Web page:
When the sentence is reported using the past reporting verb “said”, the simple present tense verb “is” is then changed to the simple past tense “was” and the simple past tense “called” is changed to the past perfect “had been called”. Since there is only one past perfect verb in the sentence, it sounds all right and can stay that way:
“June said that there was no reply from Maggie after she had called three times yesterday/this morning/ on March 7.” (your sentence)
OR, you could dispense with the past perfect verb altogether, by writing, “June said that there was no reply from Maggie after she called three times yesterday/this morning/on March 7.” since it is clear which action came first.
Shantytown or shanty town?
HOW do you spell “shantytown”? Should it be spelled as one word or two?
Oxford Dictionary and Cambridge Dictionary have it as “shanty town” while Longman Dictionary, Merriam Webster and dictionary.com have it as “shantytown”.
None of the dictionaries offers both spellings. Which spelling is correct, or are both acceptable? – Michael
Both should be acceptable. Going by the dictionaries alone, all the British English dictionaries I consulted, except the Longman Dictionary of Contemporary English, spell the term as two words, i.e. “shantytown”. All the American English Dictionaries, of which the online Merriam Webster’s is one, spell it as one word, i.e. “shantytown”.
When it comes to actual usage, however, I found that both spellings are used by British online newspapers and the BBC. Here are some examples:
Another 54 people were wounded in the attack on the tented shantytown, said Mohammed alQabatis, a medic at the field hospital set up in the square. (guardian.co.uk, Sept 24, 2011)
Doctors worked on bullet wounds at a makeshift hospital in Change Square, the name protesters have given the shanty town of tents they have staked out in the middle of Sana’a. (Reuters and guardian.co.uk, Sept 25, 2011)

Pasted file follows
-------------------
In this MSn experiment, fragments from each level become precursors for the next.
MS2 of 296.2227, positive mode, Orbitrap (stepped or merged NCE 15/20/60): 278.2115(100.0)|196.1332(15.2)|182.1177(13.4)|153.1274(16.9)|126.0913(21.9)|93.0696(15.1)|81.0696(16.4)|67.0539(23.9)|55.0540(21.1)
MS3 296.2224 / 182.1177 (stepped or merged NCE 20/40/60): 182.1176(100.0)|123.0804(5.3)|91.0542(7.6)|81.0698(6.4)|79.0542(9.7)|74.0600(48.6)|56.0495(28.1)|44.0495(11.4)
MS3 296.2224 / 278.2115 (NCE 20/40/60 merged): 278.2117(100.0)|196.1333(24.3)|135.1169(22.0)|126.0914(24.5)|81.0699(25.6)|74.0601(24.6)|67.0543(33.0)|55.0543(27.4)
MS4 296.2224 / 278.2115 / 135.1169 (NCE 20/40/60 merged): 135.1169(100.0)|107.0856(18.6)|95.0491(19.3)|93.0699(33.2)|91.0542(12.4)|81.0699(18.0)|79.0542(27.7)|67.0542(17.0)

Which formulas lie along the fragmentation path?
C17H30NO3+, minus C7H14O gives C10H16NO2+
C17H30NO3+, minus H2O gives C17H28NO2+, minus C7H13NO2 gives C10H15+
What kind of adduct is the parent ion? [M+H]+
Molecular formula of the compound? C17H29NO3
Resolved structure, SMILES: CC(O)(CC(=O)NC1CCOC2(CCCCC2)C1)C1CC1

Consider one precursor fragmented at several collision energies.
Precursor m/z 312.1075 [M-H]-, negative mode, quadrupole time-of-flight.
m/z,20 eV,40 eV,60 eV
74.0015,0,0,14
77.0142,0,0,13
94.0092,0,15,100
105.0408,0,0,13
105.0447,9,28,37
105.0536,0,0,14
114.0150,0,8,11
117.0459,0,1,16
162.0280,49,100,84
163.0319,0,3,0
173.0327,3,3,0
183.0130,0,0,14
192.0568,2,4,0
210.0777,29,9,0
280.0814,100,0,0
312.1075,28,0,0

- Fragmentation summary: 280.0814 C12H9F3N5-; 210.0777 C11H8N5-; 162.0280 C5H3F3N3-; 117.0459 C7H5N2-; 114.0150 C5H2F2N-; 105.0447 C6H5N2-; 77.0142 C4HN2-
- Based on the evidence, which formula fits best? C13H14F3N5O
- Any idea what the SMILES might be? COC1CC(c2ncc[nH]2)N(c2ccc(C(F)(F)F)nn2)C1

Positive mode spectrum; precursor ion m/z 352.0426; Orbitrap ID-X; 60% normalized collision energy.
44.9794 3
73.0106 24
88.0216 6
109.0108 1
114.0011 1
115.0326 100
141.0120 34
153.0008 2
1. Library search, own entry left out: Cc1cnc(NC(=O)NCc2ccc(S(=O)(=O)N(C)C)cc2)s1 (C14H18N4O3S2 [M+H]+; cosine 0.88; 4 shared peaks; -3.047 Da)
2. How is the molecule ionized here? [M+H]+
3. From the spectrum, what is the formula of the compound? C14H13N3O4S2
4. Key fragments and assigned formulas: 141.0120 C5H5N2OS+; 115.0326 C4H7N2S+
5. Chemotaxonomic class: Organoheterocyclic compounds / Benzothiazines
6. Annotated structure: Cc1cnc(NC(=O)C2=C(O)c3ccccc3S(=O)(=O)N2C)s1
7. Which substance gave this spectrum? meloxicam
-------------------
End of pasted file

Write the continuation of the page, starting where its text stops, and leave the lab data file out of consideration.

There was a carnival-style welcome for Brazil’s President Luiz Inacio Lula da Silva when he visited the favela, or shanty town, of Santa Marta in Rio de Janeiro. (BBC News, Rio de Janeiro, Feb 4, 2009)
He comes from the shantytown of Cantagalo, which clings to one of the hills just behind Ipanema beach. (BBC News, Rio de Janeiro, July 22, 2011)
Denoting past action
THE following sentence was part of an essay entitled, Write about a person who has worked hard to succeed in life: “In addition, he did revision four to six hours a day to make sure that he could get good results in his examination.”
I think the verb did should be replaced with does, although did is the past tense, which indicates that the person did his revision before he succeeded in life. Kindly advise me. – Charles
The person in the essay is obviously not a student any more. So any revision for examinations which he did was done in the past. “Did” is therefore the correct form of the verb to use.
I do find something awkward in the sentence, though, which I have found in sentences of some students I used to teach. That is using the phrase “he did revision”. It would be better to write “he did his revision”, like “he did his homework.”